"I was the only one of the crowd in the apartments who looked with admiration and respect upon the representative of those boors of old who, whilst breaking the yoke of their lords, repelled, under Charles V., the invasion of foreigners; I fancied I beheld in him an inhabitant of those communes which, aided by the petty provincial nobility, in the days of Charles VII., reconquered, furrow by furrow, inch by inch, the territory of France. He had that air of indifference which marks the savage; his eye was gray and inflexible as an iron rod; bis lower lip trembled under his clenched teeth ; his hair fell from his head like snakes, benumbed but ready to rear themselves; his arms, hanging by his side, gave a nervous shock to enormous fists slashed with sabre cuts; he might have been taken for a sawyer. His physiognomy expressed a plebeian rustic nature, brought by a moral force into the service of interests and ideas at variance with that nature; the unaffected fidelity of the vassal, the simple faith of the Christian, were blended in him with rude plebeian independence, accustomed to value itself, and to revenge its own wrongs. His sense of liberty seemed to spring from the consciousness of the strength of his arm and of the intrepidity of his heart. He was as silent as a lion, scratched himself like a lion, yawned like a lion, stretched on his side like a wearied lion, and appeared to dream of blood and forests; his intelligence was akin to that of death. What men were the French of those days, be their party what it might, and what a race have we become at the present day! But the republicans had their principle in them, in the very midst of them, whereas the principle of the royalists was out of France. The Vendeans sent deputations to the emigrants ; the giants sent to solicit leaders from the pigmies. The rustic messenger I was contemplating had taken the revolution by the throat; he had exclaimed—'Come in ; pass behind me; it will not hurt you; it shall not stir; I have a strong hold of it.' No one was willing to pass; Jacques Bonhomme then released the revolution from his gripe, and Charette shivered his sword.” Vol. II. pp. 179—182.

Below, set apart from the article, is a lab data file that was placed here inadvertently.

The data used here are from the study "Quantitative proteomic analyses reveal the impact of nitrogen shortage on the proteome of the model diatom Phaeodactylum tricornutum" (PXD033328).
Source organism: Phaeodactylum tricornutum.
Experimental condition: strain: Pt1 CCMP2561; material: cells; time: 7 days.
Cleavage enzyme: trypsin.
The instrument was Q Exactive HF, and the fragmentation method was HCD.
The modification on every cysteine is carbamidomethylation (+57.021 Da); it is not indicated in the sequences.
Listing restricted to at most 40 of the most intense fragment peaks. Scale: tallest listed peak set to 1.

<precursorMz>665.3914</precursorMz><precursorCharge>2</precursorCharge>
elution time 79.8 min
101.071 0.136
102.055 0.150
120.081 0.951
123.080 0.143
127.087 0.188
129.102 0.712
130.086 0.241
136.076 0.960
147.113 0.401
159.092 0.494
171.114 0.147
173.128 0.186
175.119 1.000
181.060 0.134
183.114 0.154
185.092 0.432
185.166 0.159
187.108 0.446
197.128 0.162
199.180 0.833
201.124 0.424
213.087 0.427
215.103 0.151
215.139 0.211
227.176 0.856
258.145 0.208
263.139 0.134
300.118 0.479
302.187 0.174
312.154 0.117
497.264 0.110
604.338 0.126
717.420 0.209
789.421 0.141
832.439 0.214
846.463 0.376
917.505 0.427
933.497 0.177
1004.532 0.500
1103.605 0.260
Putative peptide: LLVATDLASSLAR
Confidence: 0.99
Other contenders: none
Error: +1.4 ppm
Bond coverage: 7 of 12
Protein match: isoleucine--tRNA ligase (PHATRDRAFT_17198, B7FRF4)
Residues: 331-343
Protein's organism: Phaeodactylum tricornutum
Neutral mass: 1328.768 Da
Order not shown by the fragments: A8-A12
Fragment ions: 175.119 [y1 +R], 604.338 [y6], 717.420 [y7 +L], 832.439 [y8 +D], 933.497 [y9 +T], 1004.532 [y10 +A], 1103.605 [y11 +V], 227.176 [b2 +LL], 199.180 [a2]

But for the space we have consumed, we should extract the whole of what Chateaubriand says about himself and Lord Byron. It is one of the most amusing specimens of restless vanity we recollect ever to have encountered. He admires Byron much; and is somewhat afraid that the admiration was not reciprocal. Lord Byron never mentioned or even alluded to him in his writings. That so distinguished a man, as the viscount regards himself to be, should have been passed by unnoticed, without some very good reason, is incredible. What, then, was the reason? Perhaps he had unintentionally offended the English bard. He never acknowledged the receipt of a

copy of his early poems, and perhaps Byron was hurt at the neglect. Perhaps his works furnished too many ideas and sentiments to his contemporary, who, having pilfered from his rich stores, was ashamed to acknowledge him as an acquaintance. Perhaps Byron never heard of him; or dreaded his superior genius. None of these “ perhaps” seem completely to satisfy even Chateaubriand himself, and as Byron is dead, the poor viscount is likely never to have his mind put at ease upon this deeply interesting portion of English literature. We pity him much--for "a wounded spirit who can bear ?"

Art. IV.— Astoria ; or, Anecdotes of an Enterprise beyond the

Rocky mountains. By WASHINGTON IRVING. 2 vols. 12mo. Philadelphia: 1836.

We hail with great pleasure the appearance of a work, recommended at once by the general favour of the author, by the novelty and romantic interest of its incidents and details, and by the congeniality of the great enterprise which is its general subject, to the genius and tendencies of the age-for commerce is the visible body in which the spirit of the age, so constantly talked about, is most often manifested ; commerce, which enriches nations, strengthens defence, averts war, and fertilizes peace; commerce, which stimulates the inertness of man's nature through his wants, till he reaches out his hand over half the world to his brother ; commerce is the dominant principle of the time. The fame of the conqueror is a song, and happily now dying away, with the shrieks and groans that were its burden; and the craft of the diplomatist is become an evil savour; but the merchant is merciful and he inherits the earth, going forth with benefit and reciprocity, and reaping where he has not sowed by the glad consent of those who have. The armed combinations of miscalled merchants, in reality, pirates, have passed away : they ravaged India and South America, they had plunder abroad to sustain them, and taxation and monopoly at home, but their military vices and diplomatic pride wasted their resources and laid their prosperity in the dust. Individual enterprise will step into their places and repair the mischief they have done; it will introduce instruction where monopolies cherished ignorance, and raise up